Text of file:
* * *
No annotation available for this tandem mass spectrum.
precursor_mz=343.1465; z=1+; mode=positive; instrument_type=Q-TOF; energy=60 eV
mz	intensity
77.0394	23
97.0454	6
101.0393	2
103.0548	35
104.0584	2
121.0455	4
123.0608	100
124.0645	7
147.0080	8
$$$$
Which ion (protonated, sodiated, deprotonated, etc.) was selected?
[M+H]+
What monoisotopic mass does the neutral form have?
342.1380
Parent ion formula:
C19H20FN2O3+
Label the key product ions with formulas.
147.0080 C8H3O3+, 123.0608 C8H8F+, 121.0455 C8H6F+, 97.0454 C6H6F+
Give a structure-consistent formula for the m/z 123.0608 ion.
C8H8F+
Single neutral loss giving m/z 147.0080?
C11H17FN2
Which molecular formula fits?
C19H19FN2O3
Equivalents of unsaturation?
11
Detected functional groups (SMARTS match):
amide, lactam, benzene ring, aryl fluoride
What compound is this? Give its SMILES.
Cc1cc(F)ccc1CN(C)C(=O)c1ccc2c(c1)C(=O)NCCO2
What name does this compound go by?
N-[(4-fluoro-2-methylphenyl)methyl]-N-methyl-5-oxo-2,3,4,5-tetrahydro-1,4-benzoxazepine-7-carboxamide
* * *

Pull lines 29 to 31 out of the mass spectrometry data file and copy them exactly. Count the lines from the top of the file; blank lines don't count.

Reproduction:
11
Detected functional groups (SMARTS match):
amide, lactam, benzene ring, aryl fluoride